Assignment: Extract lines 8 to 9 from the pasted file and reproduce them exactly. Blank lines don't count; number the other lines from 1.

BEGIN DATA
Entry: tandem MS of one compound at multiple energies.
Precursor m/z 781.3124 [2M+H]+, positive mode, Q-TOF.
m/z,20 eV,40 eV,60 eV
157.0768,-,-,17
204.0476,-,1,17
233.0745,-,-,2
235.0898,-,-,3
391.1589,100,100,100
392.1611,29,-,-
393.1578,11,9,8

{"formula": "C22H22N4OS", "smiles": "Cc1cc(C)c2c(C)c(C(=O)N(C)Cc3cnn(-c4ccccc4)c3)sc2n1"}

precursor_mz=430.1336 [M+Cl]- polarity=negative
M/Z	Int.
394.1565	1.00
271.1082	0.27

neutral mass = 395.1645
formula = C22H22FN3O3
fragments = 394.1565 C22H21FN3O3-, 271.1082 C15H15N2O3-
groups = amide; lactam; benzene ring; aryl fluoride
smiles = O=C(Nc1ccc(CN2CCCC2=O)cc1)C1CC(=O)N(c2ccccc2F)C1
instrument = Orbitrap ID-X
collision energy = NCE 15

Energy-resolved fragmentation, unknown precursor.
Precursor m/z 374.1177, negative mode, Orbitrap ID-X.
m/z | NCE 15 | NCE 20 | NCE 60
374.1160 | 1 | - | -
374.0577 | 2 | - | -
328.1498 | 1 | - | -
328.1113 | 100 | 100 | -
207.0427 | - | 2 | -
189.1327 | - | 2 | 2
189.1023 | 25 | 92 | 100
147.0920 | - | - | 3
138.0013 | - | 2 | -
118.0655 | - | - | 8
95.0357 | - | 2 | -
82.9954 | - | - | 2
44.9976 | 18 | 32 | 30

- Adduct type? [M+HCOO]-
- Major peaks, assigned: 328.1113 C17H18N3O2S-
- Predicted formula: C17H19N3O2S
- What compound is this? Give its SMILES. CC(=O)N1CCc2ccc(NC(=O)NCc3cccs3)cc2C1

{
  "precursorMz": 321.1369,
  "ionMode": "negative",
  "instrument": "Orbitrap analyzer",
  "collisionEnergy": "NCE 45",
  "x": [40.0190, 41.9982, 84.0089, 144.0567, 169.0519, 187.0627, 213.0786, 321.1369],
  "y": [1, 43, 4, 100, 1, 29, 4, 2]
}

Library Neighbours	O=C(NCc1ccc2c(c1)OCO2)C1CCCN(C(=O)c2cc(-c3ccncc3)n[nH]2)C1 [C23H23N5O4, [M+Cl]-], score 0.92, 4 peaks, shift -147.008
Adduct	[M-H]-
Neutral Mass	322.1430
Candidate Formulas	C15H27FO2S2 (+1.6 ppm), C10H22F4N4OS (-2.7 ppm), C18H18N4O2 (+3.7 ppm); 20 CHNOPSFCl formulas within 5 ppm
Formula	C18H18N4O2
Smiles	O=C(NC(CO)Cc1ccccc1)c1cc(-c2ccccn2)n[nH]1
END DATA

391.1589,100,100,100
392.1611,29,-,-